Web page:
]. There is also an extensive body of literature supporting the reliability and validity of language measures based on parental report [46
], including studies using the ASQ. Its validity has been extensively demonstrated in samples including both normative and medical risk children (e.g., premature), with high overall agreement between the questionnaires and standardized assessments (88%) [45
]. The validity of the ASQ communication scale has also been addressed. This scale is able to identify late language emergence, when using the scale as a whole but also at the single-item level [50
]. Furthermore, the validity of the ASQ has been investigated in Norwegian samples. Decreased scores found in premature children have been regarded as supporting the construct validity of the Norwegian version of the scales [51
]. Further studies are needed to assess the validity of the specific language and attention items included in the MoBa questionnaires, namely with regards to concurrent validity in relation to standardized assessments.
Another limitation concerns the items used in our language latent variables, which were drawn from a measure designed to be used as a screening instrument of language difficulties. Although we focused mainly on a vulnerable
group of PLBW
children and looked for correlates of attention problems
, the language items included (especially at 36 months) might have constrained the variability of language skills observed, especially for the control group (ceiling effect). However, the very large size of the control group resulted in a reasonable spread of answers across all category responses in most analyses. Nevertheless, a more accurate way of framing our results would be to interpret them as pertaining to relations between attention problems and presence/absence of language delay. In fact, the ASQ high negative predictive value has supported its use as a screening tool in premature children [51
Another issue concerning item selection must be mentioned. One of the indicators included in the latent variable measuring attention at 18 months is described in the CBCL manual as an overlapping item, present in both attention problems and hyperactivity disorder (see At18, item 3, in Appendix 1). One can argue that, conceptually, this indicator does not reflect "pure" attention problems. The item was nevertheless retained for reasons associated with viability of model building. Subsequent factor analyses revealed strong factor loadings for this item (over .70). In fact, this item was found to be one of the best to discriminate between moderate/severe symptoms and mild symptoms in a sample of clinically referred children, although these were older than the children participating in the current study [52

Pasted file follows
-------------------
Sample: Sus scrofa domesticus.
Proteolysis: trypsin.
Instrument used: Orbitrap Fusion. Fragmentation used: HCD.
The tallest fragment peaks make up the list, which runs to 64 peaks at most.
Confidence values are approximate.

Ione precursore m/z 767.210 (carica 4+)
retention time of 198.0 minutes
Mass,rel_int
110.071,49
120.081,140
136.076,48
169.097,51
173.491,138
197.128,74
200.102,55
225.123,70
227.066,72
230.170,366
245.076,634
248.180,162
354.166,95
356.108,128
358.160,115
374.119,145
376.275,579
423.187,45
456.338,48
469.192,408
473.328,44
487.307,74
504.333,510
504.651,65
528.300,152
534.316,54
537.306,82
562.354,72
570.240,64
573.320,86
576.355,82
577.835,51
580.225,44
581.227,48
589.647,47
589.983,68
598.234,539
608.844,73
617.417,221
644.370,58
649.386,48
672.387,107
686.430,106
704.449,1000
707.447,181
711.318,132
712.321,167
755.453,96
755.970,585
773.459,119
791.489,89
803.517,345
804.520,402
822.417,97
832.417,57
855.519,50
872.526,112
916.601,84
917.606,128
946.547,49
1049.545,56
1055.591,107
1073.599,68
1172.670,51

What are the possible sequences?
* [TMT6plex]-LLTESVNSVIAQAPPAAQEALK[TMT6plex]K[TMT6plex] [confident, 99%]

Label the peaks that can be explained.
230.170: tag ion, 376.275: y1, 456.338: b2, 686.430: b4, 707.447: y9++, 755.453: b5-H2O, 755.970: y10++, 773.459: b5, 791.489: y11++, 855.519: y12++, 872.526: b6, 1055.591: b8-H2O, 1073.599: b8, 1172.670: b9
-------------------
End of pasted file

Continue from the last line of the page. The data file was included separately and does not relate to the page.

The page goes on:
Another potential limitation was the failure to account for multiple births. Some studies have found decreased language skills in twins when compared to singletons [53
]. However, some basic comparative analyses including the premature low-birth-weight twins in our study revealed no disadvantage in terms of language and attention in relation to their singleton counterparts. Finally, variables such as child temperament, maternal sensitivity, and heritability of language and attention disorders should be controlled for in future studies, since they have been shown to relate to attention and language outcomes [54
]. Items covering history of language delay and child temperament have been already incorporated in the MoBa questionnaires and can be used in future studies. Assessing maternal sensitivity presents more challenges due to very large sample sizes and use of self-report format in MoBa. We used mother's education as a proxy for family risk. Mother's education has been found to be importantly related to parental practices and home environment [57
] and regarded as one of the best indicators of parenting behaviour [59
]. Future studies should also concentrate on other subgroups of infants besides those born premature and with low birth weight, especially those born "small for gestational age" as the result of intrauterine growth restriction (low birth weight regardless of premature status) [60